Remembering some of the notable people we had to say goodbye to in 2020, from "Black Panther" star Chadwick Boseman to Supreme Court Justice Ruth Bader Ginsburg and more.

Jimmy Heath


The Grammy-nominated jazz saxophonist and composer who performed with such greats as Miles Davis and John Coltrane before forming the popular family group the Heath Brothers in middle age, died Jan. 19. He was 93.

Jim Lehrer

Credit: Johnny Milano

The co-founder and nightly host of PBS "NewsHour" who for decades offered a thoughtful take on current events died Jan. 23. He was 85.

Kobe Bryant

Credit: Getty Images/Ronald Martinez

The retired Los Angeles Lakers NBA star died in a Jan. 26 helicopter crash that also killed his 13-year-old daughter and six others on their way to a youth basketball tournament. He was 41.

Kirk Douglas

Credit: Getty Images/Dennis Oulds

The movie star from Hollywood's Golden Age whose films included "Spartacus" and "Lust for Life," died Feb. 5. He was 103. (Douglas is pictured here with his wife, Anne Budyens, ahead of the "Spartacus" London premiere in 1960.)

Ja'Net Dubois

Credit: Getty Images/Frederick M. Brown

The actress who played the vivacious neighbor Willona Woods on "Good Times" and composed and sang the theme song for "The Jeffersons" died Feb. 17. She was 74, according to her family.

James Lipton

Credit: Getty Images/Mark Davis

The longtime host of "Inside the Actors Studio" died March 2 of bladder cancer, according to his wife. He was 93.

Max Von Sydow

Credit: Getty Images/Frazer Harrison

The actor known to art house audiences through his work with Swedish director Ingmar Bergman and later to moviegoers everywhere when he played the priest in the horror classic "The Exorcist" died March 8. He was 90.

Lyle Waggoner

Credit: Getty Images/Hulton Archive

The comic foil on "The Carol Burnett Show" who also played a superhero's partner on "Wonder Woman," died March 17 from cancer complications, according to his agent. He was 84.

Kenny Rogers

Credit: Rick Diamond

The smooth, Grammy-winning balladeer who spanned jazz, folk, country and pop with such hits as "Lucille," "Lady" and "Islands in the Stream" and embraced his persona as "The Gambler" on records and on TV, died March 20. He was 81.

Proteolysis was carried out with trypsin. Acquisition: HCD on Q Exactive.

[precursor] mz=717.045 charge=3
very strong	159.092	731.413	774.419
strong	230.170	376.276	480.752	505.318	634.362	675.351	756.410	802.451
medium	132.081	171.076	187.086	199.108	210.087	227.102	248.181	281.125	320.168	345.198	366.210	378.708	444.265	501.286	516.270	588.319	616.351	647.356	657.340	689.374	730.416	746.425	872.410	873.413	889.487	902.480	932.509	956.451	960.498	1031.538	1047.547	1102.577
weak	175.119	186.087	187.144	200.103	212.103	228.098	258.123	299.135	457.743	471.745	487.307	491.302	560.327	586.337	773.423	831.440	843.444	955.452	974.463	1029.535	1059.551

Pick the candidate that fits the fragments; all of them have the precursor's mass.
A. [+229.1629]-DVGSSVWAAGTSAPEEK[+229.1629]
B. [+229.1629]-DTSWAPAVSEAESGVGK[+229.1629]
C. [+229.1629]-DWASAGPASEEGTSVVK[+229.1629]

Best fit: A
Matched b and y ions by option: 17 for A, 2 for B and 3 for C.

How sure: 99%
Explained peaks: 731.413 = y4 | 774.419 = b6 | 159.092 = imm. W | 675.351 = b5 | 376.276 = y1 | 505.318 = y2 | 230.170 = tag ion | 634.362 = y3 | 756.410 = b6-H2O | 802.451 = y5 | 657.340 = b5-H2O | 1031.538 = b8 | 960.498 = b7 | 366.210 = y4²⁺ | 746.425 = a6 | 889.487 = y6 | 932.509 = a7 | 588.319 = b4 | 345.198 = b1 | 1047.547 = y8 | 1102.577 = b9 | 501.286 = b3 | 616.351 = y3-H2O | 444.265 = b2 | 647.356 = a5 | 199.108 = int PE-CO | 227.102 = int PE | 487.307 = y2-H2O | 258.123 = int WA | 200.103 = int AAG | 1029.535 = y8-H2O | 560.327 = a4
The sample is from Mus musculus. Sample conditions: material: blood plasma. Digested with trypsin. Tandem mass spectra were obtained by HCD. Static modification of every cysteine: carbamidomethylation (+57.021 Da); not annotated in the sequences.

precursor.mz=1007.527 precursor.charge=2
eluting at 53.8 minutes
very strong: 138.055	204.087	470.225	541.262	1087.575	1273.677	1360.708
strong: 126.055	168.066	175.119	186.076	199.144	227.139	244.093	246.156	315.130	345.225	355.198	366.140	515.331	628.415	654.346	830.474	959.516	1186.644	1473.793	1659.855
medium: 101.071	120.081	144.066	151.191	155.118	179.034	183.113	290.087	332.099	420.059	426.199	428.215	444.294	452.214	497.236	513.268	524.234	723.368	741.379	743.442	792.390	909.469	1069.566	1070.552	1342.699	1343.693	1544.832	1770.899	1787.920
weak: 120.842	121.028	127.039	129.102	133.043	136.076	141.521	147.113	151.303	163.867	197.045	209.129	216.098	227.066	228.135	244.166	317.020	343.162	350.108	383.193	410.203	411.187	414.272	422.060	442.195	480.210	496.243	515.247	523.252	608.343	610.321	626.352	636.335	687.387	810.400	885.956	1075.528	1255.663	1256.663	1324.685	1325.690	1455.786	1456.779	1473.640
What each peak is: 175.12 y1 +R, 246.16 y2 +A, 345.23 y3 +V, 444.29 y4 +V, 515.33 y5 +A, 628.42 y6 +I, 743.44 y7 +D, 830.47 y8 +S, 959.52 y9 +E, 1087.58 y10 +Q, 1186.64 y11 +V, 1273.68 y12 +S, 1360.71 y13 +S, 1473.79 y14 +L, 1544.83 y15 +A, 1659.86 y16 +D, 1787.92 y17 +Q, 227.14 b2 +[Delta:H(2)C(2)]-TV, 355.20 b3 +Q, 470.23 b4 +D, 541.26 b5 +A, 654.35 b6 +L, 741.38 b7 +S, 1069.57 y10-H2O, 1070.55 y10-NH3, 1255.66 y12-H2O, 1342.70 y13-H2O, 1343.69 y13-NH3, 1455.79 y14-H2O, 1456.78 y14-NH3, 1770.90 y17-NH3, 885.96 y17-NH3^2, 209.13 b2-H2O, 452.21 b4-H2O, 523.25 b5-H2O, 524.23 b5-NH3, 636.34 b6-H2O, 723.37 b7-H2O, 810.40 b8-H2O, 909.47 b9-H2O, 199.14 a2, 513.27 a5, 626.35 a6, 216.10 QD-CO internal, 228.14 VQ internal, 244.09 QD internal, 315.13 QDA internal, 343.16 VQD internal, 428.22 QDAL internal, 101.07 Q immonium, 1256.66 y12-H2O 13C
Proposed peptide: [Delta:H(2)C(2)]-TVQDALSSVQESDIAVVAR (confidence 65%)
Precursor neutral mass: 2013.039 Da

Terrence McNally

Credit: Getty Images for Tony Awards Pro/Ilya S. Savenok

One of America's great playwrights whose prolific career included winning Tony Awards for the plays "Love! Valour! Compassion!" and "Master Class" and the musicals "Ragtime" and "Kiss of the Spider Woman," died March 24 of complications from the coronavirus. He was 81.

Bill Withers

Credit: Getty Images for The Recording Academy/Rebecca Sapp

Withers, who wrote and sang a string of soulful songs in the 1970s that have stood the test of time, including " Lean on Me," "Lovely Day" and "Ain't No Sunshine," died March 30 from heart complications. He was 81.

John Prine

Credit: Frazer Harrison

The ingenious singer-songwriter who explored the heartbreaks, indignities and absurdities of everyday life in "Angel from Montgomery," "Sam Stone," "Hello in There" and scores of other indelible tunes, died April 7 from complications of the coronavirus. He was 73.

Brian Dennehy

Credit: Getty Images/Peter Kramer

The burly actor who started in films as a macho heavy and later in his career won plaudits for his stage work in plays by William Shakespeare, Anton Chekhov, Eugene O'Neill and Arthur Miller died April 15 of natural causes. He was 81.

Andre Harrell


The Uptown Records founder who shaped the sound of hip-hop and R&B in the late '80s and '90s with acts such as Mary J. Blige and Heavy D, and launched the career of mogul Sean "Diddy" Combs, died May 7 of heart failure, according to his ex-wife. He was 59.

Shirley Knight

Credit: Getty Images/Larry Busacca

The Kansas-born actress who was nominated for two Oscars early in her career and went on to play an astonishing variety of roles in movies, TV and the stage, died April 22. She was 83.

Roy Horn

Credit: Getty Images/Ethan Miller

Horn, of Siegfried & Roy, the duo whose extraordinary magic tricks astonished millions until Horn was critically injured in 2003 by one of the act's famed white tigers, died May 8 from complications of COVID-19. He was 75.

Little Richard

Credit: Getty Images/Vince Bucci

One of the chief architects of rock 'n' roll whose piercing wail, pounding piano and towering pompadour irrevocably altered popular music while introducing Black R&B to white America died May 9 of bone cancer, according to his lawyer. He was 87.

Betty Wright

Credit: Getty Images North America/Mychal Watts

The Grammy-winning soul and R&B singer, whose breakout single, "Clean Up Woman," became a hit when she was just 17, died May 10 after suffering endometrial cancer. She was 66.

Jerry Stiller

Credit: Getty Images for Henri Bendel/Brian Ach

The actor-comedian who launched his career opposite wife Anne Meara in the 1950s and reemerged four decades later as the hysterically high-strung Frank Costanza on the smash television show "Seinfeld," died May 11. He was 92.